By Joanna Durand, Citi Managing Director, GPMO Head, CPMC/SEPG Chair

On June 9, I visited the International Institute for Learning (IIL), to film a segment on Grateful Leadership, with Judy Umlas. Judy, a Senior Vice President at IIL, is an expert on the concept of Grateful Leadership. In fact, she literally wrote the book on it, titled, as you might expect, Grateful Leadership.

We sat down for a few minutes to discuss Grateful Leadership.

What is Grateful Leadership?

On page 9 of her book, Judy introduces the concept of Grateful Leadership by saying the following: “I believe we are on the verge of creating the next wave of vision, inspiration, workability and success in leadership, which will turn many current ideas and philosophies of leadership upside down: Grateful Leadership.”

Judy’s Grateful Leadership model refutes former models calling for employees to be grateful to their leader (the “just be thankful you have a job” line of reasoning), pointing out that Grateful Leaders will realize much more success by having engaged employees. Judy goes on to say on page 9, “Grateful Leaders are those who see, recognize, and express appreciation for their employees’ and other stakeholders contributions and for their passionate engagement, on an ongoing basis.” She continues on page 11, “By creating a culture of appreciation… in which people truly feel valued, these leaders motivate their followers to strive for continuous improvement and always greater results.

Isn’t this the core of what leaders want?

Employee loyalty is tied to feeling respected and validated, and people are more likely to continue working every day in a place where they are part of a fundamental practice of recognizing and acknowledging one another’s value. Conversely, if we do not practice grateful leadership, while we might not lose people right away, people will lose interest and start looking elsewhere if they feel that they are not acknowledged and validated.

It’s Not Just for Managers

One does not need to be a manager to lead, and one does not need to be organizationally at the forefront to be a leader. The tenets of Grateful Leadership are useful and applicable for all sorts of leaders, including those of us who are parents, and those of us who need to interact with others regularly.

The Practical Applications of Grateful Leadership

In my role, I have the opportunity to put Grateful Leadership concepts into practice every day. A few of the ways I lead by these concepts and practice them with my team include:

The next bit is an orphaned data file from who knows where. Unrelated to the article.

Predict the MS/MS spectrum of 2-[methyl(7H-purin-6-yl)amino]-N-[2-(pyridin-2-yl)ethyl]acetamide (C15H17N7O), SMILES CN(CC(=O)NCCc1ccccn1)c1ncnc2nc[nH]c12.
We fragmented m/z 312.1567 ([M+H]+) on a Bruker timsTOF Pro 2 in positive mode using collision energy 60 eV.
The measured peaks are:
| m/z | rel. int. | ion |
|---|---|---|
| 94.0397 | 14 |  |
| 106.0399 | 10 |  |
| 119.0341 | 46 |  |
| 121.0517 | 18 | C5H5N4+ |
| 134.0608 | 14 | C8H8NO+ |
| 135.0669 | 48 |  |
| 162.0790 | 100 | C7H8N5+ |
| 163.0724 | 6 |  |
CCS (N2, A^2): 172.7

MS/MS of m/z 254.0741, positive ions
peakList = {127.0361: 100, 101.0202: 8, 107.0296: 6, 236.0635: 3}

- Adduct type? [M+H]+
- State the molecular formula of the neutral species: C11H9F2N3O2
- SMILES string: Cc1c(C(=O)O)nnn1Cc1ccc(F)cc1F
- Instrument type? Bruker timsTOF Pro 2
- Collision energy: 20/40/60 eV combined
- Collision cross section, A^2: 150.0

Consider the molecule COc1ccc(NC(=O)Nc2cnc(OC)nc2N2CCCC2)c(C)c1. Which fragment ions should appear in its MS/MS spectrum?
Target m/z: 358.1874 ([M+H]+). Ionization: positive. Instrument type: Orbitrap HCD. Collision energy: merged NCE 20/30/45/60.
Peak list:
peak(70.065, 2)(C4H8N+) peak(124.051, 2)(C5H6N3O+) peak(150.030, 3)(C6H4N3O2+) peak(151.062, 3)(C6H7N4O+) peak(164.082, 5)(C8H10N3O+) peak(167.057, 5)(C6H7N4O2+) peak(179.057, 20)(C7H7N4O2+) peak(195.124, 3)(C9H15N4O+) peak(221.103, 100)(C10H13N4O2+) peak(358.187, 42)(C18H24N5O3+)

• Making an effort to meet as many team members in person as I can
• Implementing changes as a result of employee feedback to improve employee experience
• Encouraging people on the team to nominate others for awards, and dedicating time in our quarterly team meetings to formal and informal recognition
• Sending personal thank-you messages and other forms of recognition to individuals on the team when they go above and beyond

It Isn’t Always Easy Being a Grateful Leader

One of the topics Judy touched upon in our interview was that it’s not always easy to be a Grateful Leader. Here are two major reasons why:

• Grateful Leadership (and grateful behavior) takes a willingness to be vulnerable. For a manager, this could look like someone wanting a raise when you offer praise. For a non-manager, the vulnerability is required because you are saying something personal about yourself, and any personal revelation takes strength.
• Grateful Leadership takes commitment. It needs to be deliberately practiced or, in the pressure of our individual roles, we can get swept up – and swept away from practicing acknowledgement/ validation. We must avoid the trap of saying we are too busy, or we just forgot.

Move Forward into Grateful Leadership

Like mastering any new skill, or beginning any new and deliberate practice, Grateful Leadership takes discipline. Start small, by acknowledging someone in the moment when it occurs to you to do so. Or, as Judy suggests, acknowledge someone you wouldn’t normally think to acknowledge. In either case, choose something personal that you believe will resonate with the person you are acknowledging.

I look forward to many more conversations with Judy, and I am grateful to IIL for being an excellent partner over the years.

Originally posted on Citi’s internal enterprise social media platform.

Joanna Durand is a Managing Director at Citi; she has been with Citi for more than eight years, having joined in February 2007. In August 2009, Joanna was named Citi’s Head of Global Program Management. Joanna has over 20 years of diverse leadership experience in global financial services organizations.

Joanna chairs the Citi Program Management Council and Software Engineering Process Governance (CPMC-SEPG), a formally chartered enterprise-wide governing body focusing on Enterprise PM Domain Governance.  She also heads the Global Program Management Office (GPMO),  which acts as the execution arm of the CPMC/SEPG.